Alongside these familiar modern styles, the exhibition also presented us with illustrations of a more traditional and mythical concept in the form of Kim Youngoh’s work. These pieces were so different and dramatic, the characters are fierce and accompanied by creatures seen in historical illustrations such as carp fishes. Whilst Byun Byungjun displayed more artistic watercolour pieces, the type of work you would expect to see in art galleries rather than in comics. And of course you can’t have a comic display without some bizarre quirkiness in the shape of Studio Mental Rope’s very interesting pieces ‘The Mentality Riding a Tricycle’ and mind boggling ‘Pizza Bird’. We are quite interpretative people, but even we can’t decipher what meaning this piece could possibly have!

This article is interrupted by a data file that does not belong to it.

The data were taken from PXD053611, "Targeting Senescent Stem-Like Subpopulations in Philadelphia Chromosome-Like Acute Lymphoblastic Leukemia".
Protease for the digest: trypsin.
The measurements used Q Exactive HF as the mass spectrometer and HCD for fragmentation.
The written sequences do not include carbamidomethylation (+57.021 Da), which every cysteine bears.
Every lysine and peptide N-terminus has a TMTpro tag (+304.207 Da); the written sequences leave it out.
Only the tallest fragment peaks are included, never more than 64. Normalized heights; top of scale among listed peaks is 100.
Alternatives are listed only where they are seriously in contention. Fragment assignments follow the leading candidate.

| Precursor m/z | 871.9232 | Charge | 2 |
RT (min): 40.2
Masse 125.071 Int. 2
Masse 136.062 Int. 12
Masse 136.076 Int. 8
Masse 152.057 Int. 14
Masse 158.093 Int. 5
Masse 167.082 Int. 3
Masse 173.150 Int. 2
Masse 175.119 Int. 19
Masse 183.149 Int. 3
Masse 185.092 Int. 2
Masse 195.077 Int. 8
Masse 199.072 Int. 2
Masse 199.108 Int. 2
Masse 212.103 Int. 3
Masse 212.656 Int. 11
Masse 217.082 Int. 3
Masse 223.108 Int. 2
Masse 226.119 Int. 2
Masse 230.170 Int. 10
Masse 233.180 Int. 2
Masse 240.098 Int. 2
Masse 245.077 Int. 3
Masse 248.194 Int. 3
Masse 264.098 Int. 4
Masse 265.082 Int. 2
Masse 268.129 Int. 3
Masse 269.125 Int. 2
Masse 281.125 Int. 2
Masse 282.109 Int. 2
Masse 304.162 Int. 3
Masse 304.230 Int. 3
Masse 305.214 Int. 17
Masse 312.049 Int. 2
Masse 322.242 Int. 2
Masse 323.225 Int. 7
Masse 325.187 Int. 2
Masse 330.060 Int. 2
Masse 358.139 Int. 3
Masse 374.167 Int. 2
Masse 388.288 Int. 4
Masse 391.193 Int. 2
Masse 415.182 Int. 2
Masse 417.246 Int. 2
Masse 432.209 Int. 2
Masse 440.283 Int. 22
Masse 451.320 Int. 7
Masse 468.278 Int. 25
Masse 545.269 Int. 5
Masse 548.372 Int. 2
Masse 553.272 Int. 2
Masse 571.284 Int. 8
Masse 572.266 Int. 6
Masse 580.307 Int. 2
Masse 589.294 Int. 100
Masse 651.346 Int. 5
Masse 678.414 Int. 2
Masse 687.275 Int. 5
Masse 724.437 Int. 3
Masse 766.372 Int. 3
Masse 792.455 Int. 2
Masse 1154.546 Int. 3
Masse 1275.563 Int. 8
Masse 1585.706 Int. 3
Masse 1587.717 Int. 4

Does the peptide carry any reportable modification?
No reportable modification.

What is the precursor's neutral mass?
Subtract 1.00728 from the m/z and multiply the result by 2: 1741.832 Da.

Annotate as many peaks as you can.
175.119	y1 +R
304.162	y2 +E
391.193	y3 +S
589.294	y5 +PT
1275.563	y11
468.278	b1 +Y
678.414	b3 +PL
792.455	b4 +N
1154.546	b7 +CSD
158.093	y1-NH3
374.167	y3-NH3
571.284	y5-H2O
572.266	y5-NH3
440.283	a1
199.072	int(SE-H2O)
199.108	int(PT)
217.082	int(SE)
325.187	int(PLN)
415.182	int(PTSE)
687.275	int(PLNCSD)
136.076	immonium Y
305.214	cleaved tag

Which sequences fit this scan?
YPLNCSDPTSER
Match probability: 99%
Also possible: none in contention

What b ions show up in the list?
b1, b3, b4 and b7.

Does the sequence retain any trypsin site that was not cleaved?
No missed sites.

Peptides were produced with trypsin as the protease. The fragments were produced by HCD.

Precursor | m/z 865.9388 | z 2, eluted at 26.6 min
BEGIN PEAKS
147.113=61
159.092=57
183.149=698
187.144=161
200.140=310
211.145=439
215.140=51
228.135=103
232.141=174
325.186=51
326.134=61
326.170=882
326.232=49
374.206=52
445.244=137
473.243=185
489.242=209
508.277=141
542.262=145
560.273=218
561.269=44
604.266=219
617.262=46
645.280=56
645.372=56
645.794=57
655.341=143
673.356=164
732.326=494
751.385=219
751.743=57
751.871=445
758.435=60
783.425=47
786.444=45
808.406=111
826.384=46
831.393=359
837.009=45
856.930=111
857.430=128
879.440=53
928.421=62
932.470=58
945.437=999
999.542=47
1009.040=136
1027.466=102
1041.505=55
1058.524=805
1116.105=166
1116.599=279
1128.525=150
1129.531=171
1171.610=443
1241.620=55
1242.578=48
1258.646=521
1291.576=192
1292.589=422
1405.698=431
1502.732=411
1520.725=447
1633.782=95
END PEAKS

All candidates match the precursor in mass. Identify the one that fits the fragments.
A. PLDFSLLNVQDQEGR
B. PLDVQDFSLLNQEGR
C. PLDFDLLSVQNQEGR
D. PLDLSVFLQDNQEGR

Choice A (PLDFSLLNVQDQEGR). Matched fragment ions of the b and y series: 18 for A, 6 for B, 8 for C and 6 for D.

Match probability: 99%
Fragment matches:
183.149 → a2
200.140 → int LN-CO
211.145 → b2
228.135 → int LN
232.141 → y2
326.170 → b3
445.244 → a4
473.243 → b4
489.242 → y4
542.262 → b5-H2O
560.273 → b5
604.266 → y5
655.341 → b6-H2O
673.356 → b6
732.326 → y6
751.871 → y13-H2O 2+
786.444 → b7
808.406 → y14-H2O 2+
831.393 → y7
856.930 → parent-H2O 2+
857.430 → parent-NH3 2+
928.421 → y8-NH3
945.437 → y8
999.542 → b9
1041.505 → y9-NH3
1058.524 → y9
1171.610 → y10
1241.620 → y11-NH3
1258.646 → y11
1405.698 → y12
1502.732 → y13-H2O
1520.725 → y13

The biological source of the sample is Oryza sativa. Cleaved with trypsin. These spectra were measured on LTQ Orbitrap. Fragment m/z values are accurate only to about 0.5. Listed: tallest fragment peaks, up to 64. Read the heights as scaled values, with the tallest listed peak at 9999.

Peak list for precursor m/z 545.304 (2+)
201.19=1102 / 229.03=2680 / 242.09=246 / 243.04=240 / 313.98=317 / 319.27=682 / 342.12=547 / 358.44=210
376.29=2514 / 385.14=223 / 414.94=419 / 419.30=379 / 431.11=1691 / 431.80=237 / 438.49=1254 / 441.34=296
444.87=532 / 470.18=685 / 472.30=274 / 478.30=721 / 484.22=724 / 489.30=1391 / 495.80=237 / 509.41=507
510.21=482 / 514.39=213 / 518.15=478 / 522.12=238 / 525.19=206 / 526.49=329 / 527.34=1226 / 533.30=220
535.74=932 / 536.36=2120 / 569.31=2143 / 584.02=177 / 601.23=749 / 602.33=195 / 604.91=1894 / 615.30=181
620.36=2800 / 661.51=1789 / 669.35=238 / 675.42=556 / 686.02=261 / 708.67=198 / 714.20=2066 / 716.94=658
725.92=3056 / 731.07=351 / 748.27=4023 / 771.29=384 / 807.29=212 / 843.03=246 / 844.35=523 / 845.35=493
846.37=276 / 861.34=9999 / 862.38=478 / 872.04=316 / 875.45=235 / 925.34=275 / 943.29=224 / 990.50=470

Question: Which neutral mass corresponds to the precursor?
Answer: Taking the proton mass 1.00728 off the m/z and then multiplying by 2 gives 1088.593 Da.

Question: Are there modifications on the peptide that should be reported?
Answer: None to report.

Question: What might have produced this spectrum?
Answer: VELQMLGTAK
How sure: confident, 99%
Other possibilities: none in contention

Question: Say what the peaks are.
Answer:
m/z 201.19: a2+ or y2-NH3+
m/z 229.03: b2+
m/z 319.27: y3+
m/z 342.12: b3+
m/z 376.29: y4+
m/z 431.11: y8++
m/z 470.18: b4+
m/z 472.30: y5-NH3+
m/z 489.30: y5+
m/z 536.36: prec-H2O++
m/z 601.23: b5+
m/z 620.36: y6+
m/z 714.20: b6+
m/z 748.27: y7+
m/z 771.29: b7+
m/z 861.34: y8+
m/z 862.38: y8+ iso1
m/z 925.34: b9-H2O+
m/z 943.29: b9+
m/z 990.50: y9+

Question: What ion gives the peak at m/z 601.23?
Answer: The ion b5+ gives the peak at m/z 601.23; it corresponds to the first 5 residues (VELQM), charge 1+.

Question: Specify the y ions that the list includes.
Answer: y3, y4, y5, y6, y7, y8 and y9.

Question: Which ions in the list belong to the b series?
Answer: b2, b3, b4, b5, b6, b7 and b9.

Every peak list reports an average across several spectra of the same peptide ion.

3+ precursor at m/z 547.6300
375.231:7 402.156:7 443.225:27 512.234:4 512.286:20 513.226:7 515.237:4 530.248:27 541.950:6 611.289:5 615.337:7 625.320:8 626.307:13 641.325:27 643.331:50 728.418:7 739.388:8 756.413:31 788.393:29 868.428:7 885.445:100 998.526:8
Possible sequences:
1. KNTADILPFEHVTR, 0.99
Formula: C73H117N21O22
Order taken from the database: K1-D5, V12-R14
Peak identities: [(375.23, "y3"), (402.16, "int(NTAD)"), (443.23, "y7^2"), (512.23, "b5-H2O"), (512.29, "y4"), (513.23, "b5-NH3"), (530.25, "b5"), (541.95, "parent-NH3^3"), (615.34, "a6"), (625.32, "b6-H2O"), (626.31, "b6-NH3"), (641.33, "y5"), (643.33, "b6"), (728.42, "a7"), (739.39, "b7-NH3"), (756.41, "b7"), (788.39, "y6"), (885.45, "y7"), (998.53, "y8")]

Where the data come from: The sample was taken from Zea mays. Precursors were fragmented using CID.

We were really sad to hear that this exhibition was only on for 3 weeks. After the all consuming London Korean Film Festival, we had very little time left to enjoy this free Manhwabang. The last day of this exhibition is tomorrow 21st November, so if you have some free time, head down to the KCC before 5pm to check out the selection of Manhwa on offer. The Manhwabang corner contains comics in both Korean and English, even some in German!!! We had a lot of fun checking out all the comics, we spotted popular characters from Dooly, to the Priest, to some more interesting characters such as Boy Princess. We could spend hours in there just browsing.